What are tayberries? Tayberries are a cross between raspberries and blackberries; they look a little bit like raspberry-colored blackberries. They’re a relatively recent cultivar, and, according to this Serious Eats article, were developed in the late 70s by the Scottish Horticultural Society and named after Scotland’s River Tay. They’re sweeter than traditional blackberries, and have a higher level of pectin, making them perfect for pie filling. One of my pet peeves are leaky pies, and pectin helps the fruit filling solidify without being too gummy. Not to mention leading to perfect slices, too. Enjoy!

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Some baker’s notes:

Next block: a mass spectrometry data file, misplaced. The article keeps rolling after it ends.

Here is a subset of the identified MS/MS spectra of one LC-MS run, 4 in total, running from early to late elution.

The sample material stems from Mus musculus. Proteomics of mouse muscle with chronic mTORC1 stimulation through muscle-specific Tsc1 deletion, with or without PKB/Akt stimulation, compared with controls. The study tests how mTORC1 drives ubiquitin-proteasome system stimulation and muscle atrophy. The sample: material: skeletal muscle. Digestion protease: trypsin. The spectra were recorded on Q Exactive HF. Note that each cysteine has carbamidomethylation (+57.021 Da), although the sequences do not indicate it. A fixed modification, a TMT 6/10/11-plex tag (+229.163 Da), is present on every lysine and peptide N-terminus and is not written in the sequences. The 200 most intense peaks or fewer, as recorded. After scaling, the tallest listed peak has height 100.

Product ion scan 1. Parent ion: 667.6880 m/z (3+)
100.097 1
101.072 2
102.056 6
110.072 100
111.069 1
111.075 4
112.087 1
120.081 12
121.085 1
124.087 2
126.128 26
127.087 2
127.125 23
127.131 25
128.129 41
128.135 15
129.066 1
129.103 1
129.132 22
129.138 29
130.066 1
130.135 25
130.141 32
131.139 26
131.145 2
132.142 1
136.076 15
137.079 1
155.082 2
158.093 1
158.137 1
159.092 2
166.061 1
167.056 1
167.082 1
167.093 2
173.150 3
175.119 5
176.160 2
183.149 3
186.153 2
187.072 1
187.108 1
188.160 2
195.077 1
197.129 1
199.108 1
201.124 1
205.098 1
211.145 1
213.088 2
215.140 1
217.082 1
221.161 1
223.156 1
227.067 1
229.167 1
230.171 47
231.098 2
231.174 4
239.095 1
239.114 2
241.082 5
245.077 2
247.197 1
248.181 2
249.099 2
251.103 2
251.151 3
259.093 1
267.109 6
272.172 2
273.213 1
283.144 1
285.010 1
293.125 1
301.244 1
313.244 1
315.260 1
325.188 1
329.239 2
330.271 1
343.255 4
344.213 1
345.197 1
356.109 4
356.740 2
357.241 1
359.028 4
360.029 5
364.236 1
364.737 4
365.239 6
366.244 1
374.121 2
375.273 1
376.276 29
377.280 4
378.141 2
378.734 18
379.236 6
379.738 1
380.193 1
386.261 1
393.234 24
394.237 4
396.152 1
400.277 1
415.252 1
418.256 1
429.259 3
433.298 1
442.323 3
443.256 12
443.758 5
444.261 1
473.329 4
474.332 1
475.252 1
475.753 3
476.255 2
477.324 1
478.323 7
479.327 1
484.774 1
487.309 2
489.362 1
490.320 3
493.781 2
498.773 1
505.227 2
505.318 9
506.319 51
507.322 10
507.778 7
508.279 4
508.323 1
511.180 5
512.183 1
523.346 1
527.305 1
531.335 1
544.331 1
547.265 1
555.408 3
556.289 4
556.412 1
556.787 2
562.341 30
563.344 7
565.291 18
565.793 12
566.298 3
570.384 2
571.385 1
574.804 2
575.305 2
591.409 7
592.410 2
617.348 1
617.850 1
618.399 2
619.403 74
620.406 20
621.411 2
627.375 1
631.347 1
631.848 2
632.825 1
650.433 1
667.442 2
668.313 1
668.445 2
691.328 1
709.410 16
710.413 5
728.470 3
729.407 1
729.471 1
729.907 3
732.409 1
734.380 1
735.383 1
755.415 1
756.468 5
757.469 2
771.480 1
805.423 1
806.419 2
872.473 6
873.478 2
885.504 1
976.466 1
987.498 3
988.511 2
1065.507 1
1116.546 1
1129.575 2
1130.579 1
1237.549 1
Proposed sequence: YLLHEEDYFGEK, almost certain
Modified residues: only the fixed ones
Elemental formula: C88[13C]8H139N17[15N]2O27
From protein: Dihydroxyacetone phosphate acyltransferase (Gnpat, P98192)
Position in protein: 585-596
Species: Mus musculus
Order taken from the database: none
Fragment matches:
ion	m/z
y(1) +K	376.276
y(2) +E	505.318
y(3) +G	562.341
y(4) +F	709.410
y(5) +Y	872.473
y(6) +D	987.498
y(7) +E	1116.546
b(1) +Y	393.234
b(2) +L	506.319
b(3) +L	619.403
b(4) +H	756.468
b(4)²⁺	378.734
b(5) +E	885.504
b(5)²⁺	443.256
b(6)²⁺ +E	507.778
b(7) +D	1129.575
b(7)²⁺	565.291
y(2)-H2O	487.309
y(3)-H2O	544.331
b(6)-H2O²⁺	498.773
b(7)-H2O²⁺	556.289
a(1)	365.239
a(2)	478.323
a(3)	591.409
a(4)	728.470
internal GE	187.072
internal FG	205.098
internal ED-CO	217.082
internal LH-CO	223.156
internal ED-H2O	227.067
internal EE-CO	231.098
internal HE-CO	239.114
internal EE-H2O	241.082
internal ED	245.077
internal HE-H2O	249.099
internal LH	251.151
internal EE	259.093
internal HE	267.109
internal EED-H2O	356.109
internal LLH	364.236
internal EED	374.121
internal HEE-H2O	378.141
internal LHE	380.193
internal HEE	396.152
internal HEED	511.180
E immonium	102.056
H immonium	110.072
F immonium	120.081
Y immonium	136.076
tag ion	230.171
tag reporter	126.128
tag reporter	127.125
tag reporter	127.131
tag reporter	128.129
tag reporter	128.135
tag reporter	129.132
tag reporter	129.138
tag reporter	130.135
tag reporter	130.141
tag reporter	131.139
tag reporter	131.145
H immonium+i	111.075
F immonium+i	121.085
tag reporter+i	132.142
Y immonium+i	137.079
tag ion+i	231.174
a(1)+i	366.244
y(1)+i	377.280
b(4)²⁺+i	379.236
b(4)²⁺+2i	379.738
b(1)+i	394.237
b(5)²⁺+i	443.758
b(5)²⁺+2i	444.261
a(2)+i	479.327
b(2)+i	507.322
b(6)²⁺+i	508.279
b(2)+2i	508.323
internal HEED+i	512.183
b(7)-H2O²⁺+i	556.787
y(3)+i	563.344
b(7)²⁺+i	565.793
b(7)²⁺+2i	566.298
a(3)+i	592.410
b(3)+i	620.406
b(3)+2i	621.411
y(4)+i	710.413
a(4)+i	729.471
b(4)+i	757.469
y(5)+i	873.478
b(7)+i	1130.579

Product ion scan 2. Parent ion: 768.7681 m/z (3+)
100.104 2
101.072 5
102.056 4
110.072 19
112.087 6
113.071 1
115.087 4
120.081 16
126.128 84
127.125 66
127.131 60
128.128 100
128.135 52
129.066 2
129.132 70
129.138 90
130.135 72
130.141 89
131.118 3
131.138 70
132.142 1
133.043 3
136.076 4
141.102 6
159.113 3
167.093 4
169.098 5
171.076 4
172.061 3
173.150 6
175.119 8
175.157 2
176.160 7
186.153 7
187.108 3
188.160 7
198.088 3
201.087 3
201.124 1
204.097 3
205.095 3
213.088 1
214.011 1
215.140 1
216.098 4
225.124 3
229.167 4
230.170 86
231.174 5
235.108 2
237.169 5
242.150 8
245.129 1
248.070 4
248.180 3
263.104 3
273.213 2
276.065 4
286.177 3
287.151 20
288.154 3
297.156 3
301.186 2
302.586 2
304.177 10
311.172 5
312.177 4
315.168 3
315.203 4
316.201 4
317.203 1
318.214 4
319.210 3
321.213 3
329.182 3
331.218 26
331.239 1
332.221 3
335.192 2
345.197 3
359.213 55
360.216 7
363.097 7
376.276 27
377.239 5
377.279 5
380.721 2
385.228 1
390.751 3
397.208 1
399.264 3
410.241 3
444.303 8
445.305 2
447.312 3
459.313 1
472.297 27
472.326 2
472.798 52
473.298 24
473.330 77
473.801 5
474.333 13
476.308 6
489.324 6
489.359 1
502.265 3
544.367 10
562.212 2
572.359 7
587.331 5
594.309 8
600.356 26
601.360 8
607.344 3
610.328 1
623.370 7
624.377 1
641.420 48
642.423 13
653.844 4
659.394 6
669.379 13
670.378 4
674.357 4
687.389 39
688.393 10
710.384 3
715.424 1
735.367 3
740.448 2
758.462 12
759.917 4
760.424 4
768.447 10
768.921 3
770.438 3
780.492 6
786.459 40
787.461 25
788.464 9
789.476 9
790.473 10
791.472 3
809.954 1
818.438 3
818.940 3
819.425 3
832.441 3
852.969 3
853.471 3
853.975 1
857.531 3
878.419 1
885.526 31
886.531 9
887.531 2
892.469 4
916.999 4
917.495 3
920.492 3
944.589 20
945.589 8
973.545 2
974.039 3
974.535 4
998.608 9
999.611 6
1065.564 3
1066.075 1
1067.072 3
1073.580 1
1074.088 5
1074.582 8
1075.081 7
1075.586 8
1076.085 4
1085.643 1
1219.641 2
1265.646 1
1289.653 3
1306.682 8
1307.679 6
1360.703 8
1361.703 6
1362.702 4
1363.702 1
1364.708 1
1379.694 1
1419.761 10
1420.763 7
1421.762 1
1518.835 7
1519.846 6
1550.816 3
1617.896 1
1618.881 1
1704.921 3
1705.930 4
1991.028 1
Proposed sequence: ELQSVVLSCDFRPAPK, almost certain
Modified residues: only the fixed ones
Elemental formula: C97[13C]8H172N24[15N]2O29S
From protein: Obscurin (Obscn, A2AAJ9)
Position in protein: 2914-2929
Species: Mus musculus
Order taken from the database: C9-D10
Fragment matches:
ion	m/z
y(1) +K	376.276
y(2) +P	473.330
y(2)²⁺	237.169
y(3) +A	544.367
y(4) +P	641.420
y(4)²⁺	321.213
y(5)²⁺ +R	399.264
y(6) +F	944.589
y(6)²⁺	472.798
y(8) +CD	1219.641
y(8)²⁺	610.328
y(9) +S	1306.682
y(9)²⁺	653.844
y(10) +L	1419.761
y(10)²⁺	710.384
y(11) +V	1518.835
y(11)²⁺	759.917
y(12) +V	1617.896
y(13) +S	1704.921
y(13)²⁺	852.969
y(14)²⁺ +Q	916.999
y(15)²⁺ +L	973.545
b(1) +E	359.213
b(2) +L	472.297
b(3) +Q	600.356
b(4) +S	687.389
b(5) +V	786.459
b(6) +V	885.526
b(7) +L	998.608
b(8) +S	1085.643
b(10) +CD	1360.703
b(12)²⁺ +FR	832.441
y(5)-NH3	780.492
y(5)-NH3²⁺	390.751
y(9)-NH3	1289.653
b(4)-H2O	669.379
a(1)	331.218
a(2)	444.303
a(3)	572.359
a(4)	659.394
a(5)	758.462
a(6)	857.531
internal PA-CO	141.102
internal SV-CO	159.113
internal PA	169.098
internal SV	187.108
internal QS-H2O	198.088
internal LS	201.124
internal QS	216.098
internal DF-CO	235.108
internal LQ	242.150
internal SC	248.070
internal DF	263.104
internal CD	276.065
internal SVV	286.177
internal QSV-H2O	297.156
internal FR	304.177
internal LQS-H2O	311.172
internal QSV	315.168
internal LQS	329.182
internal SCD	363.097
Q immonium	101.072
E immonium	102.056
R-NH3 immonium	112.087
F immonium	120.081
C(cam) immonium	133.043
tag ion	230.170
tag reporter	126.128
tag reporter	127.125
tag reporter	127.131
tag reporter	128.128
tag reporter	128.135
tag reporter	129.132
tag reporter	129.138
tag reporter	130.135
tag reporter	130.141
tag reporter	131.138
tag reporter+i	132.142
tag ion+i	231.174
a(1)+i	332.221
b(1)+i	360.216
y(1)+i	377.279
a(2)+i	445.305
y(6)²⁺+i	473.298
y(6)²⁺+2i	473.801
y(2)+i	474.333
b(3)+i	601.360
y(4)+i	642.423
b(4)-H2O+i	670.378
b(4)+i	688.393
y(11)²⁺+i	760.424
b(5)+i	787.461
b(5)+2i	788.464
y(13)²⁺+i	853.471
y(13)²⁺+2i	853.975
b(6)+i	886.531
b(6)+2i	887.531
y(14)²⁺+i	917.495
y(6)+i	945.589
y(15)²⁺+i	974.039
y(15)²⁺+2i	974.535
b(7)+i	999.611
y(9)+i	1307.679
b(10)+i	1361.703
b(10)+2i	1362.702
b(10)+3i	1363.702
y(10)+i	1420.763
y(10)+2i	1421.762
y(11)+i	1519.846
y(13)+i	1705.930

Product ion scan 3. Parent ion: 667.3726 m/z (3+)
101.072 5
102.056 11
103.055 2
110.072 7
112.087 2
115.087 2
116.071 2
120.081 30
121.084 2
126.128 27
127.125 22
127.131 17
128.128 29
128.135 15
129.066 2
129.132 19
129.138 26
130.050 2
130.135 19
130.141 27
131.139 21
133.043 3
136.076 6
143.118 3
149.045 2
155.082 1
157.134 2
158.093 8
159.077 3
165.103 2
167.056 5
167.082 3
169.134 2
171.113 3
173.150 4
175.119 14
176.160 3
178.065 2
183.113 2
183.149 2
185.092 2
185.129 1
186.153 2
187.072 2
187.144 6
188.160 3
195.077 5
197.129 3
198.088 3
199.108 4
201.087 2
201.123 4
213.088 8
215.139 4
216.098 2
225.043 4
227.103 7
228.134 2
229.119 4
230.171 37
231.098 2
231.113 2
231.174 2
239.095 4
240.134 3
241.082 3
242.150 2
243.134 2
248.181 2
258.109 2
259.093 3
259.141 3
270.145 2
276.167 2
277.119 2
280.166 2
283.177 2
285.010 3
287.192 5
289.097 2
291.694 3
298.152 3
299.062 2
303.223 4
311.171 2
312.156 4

• Oregonians: I found my tayberries at my local New Seasons supermarket; I’ve also seen a bunch sold at the various farmers’ markets around Portland. If you’re not an Oregonian or Californian, it’s likely that tayberries are harder to find. In a pinch, you can substitute the tayberries for blackberries. You may want to add 1/4 cup more sugar, as tayberries are significant sweeter than blackberries. If not, you might find your pie a little on the tart side (which, no worries—just serve it with ice cream).

Get the Recipe: Tayberry Pie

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For the Pie Dough

  • 6 tablespoons (3 ounces) very cold water
  • 2 teaspoons apple cider vinegar
  • 1 cup ice
  • 1 cup (8 ounces) very cold unsalted butter
  • 2 1/2 cups (11.25 ounces) all-purpose flour
  • 1 tablespoon granulated sugar
  • 1 teaspoon kosher salt

For the Tayberry Pie Filling

  • 4 1/2 cups tayberries (see baker's notes), divided into 2 1/2 and 2 cup portions